The Universal Notebook: Medicare for all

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There is a segment of American society that views government as the enemy and screams “socialism” any time a government program to improve health care is proposed.

Yet, according to a 2016 Gallup poll, 58 percent of Americans (73 percent of Democrats and 41 percent of Republicans) favor federally funded health insurance for all Americans.

I’m with the American majority. I favor Medicare for all.

I start from the fundamental principle that health care is a human right. Our inalienable rights to “life, liberty and the pursuit of happiness” are meaningless unless we have our health.

To withhold treatment because a patient is unable to pay is deeply immoral. Fortunately, the United States recognized the right to treatment with the Emergency Medical and Treatment Labor Act of 1986, which forbids the denial of care based on the inability to pay.

The Kaiser Family Foundation put the bill for uncompensated care at $84.9 billion in 2013. The total U.S. health-care cost is about $3 trillion a year, so covering the uninsured is not the reason the cost of medical care is so exorbitant.

On the other hand, health insurance companies are making record profits and their administrative overhead amounts to about 30 percent of the cost of health care in America.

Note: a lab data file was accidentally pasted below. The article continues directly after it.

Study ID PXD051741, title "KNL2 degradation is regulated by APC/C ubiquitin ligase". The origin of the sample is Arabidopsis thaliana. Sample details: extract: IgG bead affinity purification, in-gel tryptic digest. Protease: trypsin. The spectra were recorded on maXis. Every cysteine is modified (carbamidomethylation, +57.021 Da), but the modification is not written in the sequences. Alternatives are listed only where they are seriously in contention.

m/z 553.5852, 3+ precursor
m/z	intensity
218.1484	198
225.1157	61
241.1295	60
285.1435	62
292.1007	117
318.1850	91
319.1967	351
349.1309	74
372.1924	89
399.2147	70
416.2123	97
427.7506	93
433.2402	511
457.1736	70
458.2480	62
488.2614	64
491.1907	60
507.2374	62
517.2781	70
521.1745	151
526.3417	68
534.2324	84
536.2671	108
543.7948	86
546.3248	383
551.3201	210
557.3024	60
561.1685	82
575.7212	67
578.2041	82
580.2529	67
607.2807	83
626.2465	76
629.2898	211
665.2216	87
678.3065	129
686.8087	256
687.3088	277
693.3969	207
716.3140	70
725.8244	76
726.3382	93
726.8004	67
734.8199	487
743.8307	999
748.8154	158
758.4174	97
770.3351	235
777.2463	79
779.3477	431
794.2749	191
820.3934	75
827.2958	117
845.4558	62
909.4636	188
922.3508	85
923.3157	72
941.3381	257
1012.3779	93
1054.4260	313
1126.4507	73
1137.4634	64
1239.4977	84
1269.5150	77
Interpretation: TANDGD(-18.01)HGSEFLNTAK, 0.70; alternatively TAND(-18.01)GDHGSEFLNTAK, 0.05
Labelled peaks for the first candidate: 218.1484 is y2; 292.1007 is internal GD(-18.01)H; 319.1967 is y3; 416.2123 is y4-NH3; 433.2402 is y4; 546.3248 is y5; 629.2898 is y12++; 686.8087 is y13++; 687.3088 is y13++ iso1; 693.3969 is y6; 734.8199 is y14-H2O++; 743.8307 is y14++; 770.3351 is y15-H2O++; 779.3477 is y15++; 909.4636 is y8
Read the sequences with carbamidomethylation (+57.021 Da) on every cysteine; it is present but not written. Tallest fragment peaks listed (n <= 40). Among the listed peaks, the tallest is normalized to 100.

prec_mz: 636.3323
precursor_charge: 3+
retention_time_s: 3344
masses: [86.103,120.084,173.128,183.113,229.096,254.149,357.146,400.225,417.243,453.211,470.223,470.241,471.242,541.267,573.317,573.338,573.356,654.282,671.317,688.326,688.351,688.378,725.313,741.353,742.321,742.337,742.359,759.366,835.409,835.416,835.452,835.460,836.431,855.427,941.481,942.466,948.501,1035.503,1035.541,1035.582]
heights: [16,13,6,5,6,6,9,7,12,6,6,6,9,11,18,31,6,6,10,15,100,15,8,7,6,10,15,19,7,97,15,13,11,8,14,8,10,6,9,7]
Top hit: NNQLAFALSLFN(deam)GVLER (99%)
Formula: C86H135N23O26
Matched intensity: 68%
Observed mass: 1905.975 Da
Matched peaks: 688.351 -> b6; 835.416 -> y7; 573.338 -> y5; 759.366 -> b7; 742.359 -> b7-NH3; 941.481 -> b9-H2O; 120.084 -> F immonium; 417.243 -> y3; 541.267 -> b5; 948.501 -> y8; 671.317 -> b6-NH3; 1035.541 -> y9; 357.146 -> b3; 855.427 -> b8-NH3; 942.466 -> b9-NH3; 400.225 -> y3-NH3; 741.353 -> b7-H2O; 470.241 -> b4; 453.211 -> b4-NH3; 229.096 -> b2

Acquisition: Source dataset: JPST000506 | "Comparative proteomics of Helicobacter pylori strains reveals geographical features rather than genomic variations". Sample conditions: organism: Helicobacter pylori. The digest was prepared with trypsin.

Health care should not be a for-profit business. Some things are just too important to be left to the free market – things like national defense, transportation infrastructure, public education and health care.

When I was a kid back in the 1950s, opponents of a universal single-payer health care system got hopping mad at the very idea of what they called “socialized medicine” and implied that anyone who supported it was a commie. Fear-mongering and red-baiting were SOP in the 1950s.

Well, times have changed, Sen. McCarthy. Back in 1965, when Medicare was enacted, the American Medical Association was one of its biggest opponents. Now the AMA supports Obamacare and opposes Republican efforts to repeal and replace it with the draconian American Health Care Act, which would take health coverage away from 22 million Americans to give big tax breaks to the wealthy.

When House Republicans floated their health care plan, even Donald Trump concluded it was “mean, mean, mean” and urged Senate Republicans to come up with a bill that was “generous, kind, with heart.”